I’ve tried different types of painting techniques, it’s something I’ve been experimenting a lot with. But I’m just going to go back to the basics of a simple blackwash to bring out the details. I think it’s better to be good at one thing than try to be good at everything. I’ve realised I’m okay at painting but I’m better at the sculpting side. Some of the techniques I’ll keep but the bulk of my work I’ll keep standard.

Do you ever add anything to the casts?

All sorts. I’ve started making characteristic pieces. I took a cast of a person’s bust and head and they were wearing a gas mask. It was actually easier than casting a normal face because they could breathe through the gas mask. I’ve been working on that cast for a few months. I’ve taken casts of peoples mouths, teeth, hands, fingers, and added that to the bust sculpture. The chest has lots of mouths attached to it with tongues coming out. I’ve cast lots of hands to add around the bust like a frame. Recently I have started experimenting with more surreal, abstract work.

Do you have any artist inspirations?

For years I loved pop art. I love Salvador Dali’s chaotic side of things. I was more impressed with his personal life story than his artwork.
Recently I’ve been really interested in Leigh Bowery, he did a lot of drag and performance art in the 80’s. I get involved in anyone who creates really extreme work, and Leigh Bowery’s was. I love to see people push boundaries. Leigh Bowery’s work is still being referenced today. He did a performance where he ‘gave birth’ to his wife on stage. The performance was actually referenced in a lady gaga video, I think it was Born This Way. See video here.

What would your advice be for anyone who wants to work for themselves?

Be fearless. If you’re doing something new that people have never seen before, it might be rejected at first. People will be scared or won’t appreciate it until it’s successful. Also, never care about anyone’s opinion.
I think it’s important to explore whatever you’re doing. You’ve got to just jump right off the cliff (metaphorically of course). The best thing you’ll make in life are mistakes, mistakes are development. We live in a culture where we try to avoid mistakes, but the less mistakes you’re making the less developing you’re doing. Mistakes will teach you what works and what doesn’t. I like to make as many as possible to keep progressing.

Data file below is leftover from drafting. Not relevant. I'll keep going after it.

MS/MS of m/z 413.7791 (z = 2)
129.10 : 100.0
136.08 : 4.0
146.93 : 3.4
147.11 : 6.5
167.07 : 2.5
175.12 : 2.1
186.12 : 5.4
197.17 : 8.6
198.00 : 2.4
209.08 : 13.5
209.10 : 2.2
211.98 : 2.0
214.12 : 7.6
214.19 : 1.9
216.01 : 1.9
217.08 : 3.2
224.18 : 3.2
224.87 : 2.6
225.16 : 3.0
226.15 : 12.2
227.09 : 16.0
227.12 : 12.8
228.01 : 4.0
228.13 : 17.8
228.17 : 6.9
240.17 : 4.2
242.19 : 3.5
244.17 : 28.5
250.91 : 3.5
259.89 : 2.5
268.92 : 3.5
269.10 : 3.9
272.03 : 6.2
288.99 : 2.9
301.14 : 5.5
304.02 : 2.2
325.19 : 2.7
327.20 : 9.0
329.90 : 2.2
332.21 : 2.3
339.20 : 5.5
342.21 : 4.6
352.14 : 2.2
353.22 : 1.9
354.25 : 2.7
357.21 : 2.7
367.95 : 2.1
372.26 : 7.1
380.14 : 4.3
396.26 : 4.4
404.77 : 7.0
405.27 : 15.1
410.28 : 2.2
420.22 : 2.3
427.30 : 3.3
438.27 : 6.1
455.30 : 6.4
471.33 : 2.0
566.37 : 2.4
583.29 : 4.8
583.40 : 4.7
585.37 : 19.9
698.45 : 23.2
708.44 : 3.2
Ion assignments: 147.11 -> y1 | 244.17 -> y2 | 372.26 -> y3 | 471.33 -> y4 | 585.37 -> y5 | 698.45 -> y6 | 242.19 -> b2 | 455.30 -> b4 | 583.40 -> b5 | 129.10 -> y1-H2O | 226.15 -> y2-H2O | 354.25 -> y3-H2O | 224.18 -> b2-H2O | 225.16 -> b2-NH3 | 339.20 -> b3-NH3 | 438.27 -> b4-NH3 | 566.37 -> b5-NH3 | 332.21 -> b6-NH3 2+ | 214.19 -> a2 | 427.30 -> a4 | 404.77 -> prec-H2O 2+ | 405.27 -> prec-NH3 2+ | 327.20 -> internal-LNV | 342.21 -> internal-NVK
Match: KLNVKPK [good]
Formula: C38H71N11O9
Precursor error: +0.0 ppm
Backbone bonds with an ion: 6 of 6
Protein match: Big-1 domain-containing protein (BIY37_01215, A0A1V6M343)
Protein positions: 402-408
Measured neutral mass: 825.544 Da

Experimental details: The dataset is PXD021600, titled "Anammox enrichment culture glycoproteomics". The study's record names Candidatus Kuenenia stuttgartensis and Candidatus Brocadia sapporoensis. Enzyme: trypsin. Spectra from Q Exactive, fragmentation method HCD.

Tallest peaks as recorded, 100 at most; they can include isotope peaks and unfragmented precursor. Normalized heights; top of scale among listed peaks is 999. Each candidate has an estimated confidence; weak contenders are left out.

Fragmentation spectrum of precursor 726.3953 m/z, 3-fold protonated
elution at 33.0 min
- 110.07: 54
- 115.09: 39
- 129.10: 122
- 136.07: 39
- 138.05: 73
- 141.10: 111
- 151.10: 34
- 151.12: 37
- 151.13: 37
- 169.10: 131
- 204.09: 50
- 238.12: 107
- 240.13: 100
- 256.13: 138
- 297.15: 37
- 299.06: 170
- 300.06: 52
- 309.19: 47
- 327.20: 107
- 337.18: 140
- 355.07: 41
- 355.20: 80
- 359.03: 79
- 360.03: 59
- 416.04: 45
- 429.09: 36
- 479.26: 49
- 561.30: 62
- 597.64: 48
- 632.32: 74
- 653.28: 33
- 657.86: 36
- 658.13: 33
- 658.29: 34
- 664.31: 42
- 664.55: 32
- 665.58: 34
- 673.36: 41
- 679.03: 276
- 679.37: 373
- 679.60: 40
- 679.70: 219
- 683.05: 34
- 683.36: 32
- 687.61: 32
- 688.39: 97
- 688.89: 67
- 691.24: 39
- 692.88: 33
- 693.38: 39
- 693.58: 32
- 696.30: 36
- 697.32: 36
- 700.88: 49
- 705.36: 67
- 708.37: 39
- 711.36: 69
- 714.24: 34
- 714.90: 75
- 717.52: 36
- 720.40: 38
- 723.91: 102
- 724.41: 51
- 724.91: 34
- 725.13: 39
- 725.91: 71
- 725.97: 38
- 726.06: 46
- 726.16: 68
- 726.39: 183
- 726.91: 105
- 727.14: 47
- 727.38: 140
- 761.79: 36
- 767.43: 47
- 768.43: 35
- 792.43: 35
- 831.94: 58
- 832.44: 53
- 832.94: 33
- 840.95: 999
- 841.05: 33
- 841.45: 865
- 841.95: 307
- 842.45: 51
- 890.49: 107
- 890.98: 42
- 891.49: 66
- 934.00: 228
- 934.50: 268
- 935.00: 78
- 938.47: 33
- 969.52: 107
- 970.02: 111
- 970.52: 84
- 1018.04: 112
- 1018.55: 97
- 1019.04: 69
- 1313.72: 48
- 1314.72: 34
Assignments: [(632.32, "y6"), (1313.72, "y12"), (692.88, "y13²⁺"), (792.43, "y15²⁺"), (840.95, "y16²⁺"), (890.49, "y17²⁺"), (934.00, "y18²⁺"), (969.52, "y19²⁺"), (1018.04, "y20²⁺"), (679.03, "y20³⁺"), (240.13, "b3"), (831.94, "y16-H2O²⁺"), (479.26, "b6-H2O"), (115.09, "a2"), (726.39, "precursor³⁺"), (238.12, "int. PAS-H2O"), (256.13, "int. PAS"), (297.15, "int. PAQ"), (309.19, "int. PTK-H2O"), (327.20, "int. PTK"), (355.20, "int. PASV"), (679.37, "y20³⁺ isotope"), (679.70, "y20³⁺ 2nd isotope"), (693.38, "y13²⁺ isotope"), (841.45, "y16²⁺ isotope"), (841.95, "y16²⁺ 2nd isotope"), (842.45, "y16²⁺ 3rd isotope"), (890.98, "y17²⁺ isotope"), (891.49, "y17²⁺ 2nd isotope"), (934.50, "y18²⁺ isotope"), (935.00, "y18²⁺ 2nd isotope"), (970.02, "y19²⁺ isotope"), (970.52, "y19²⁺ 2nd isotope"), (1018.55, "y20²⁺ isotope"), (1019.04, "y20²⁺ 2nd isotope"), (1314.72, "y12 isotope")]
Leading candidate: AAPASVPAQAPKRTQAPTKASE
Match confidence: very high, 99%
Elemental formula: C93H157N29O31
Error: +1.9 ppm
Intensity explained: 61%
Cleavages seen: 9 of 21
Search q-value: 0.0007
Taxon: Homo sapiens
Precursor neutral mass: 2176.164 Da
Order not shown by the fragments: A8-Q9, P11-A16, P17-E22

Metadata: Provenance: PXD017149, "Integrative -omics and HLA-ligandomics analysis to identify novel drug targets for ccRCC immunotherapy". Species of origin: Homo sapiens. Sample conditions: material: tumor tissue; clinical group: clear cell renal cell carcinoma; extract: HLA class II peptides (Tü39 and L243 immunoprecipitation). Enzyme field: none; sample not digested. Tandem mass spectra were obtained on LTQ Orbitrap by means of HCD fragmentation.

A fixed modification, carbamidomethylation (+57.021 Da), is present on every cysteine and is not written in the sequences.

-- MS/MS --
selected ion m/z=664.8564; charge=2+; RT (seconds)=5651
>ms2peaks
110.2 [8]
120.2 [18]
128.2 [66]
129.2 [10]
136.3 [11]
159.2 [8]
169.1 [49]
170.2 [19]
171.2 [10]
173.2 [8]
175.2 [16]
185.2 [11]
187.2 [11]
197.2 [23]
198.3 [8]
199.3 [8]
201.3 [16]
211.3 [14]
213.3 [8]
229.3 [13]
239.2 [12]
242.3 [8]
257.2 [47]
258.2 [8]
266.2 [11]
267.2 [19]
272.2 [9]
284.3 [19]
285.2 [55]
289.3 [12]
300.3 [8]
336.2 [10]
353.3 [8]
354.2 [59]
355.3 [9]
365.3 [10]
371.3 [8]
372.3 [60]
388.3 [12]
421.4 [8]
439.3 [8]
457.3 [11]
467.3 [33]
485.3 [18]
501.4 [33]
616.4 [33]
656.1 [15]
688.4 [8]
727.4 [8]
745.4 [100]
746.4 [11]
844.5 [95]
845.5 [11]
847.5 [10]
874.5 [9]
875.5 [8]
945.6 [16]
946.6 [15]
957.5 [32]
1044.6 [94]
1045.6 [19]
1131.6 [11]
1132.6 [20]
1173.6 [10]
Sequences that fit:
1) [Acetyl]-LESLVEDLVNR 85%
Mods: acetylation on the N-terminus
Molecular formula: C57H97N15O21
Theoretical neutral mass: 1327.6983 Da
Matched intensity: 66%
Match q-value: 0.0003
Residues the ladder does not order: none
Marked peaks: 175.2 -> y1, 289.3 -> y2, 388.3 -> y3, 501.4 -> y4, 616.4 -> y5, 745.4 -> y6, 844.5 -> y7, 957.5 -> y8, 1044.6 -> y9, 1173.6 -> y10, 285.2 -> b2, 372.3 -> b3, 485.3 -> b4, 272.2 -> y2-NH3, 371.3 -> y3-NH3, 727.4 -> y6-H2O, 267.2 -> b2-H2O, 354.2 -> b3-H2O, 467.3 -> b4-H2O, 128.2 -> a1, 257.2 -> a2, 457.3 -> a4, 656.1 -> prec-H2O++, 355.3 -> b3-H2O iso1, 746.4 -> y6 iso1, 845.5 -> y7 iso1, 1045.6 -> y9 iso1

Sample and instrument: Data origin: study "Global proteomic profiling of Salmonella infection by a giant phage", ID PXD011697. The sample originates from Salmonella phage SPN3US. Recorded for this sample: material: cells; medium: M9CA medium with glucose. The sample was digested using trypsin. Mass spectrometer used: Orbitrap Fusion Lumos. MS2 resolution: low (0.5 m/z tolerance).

In terms of pricing your work it’s all trial and error. I don’t think anyone actually sells anything as graphic as my work, which means a lot of shops or websites won’t stock it.

What are you working on next?

I’m going to spend the next 6 months building my brand and promoting my work, and hopefully experimenting with a few new things.
After Bumfest* I’ve got a surplus of bums left over so I would love to do a Bumfest 2 and 3. People who volunteered to get their bums cast for the exhibition also asked to get other body parts cast. So instead of ending up with just 20 bums I ended up with 40 casts. So early next year I could do a torso exhibition.
One day I would love to have a gallery filled with lots of cast body parts.
I’ve also been doing some contemporary performance art mixed with drag and other art forms. I’ve got YouTube videos and Tik Toks coming in September. There will be a mix of expressive contemporary art and just daft comedy videos.
*An exhibition of Marilynn’s bum casts at Make North Docks that took place on Friday 10th September

What’s it like having a studio at Make?

I’ve been at Make for about 8 months now. I’ve met so many different people here. It’s great to see all of the different things people do. One of my studio neighbours makes laser cut jewellery and I’d love to have some jewellery made by her. There’s definitely a few residents I would like to collaborate with. One amazing thing I like is the central heating, it dries my work so quickly because I work mostly with paper mache which is great. It made my turn around go from two and a half weeks to 7 or 8 days.

Where can people find your products and services?

You can follow me on Instagram, @marilynnbaby and you can find my work over on Etsy.

Machinery graphic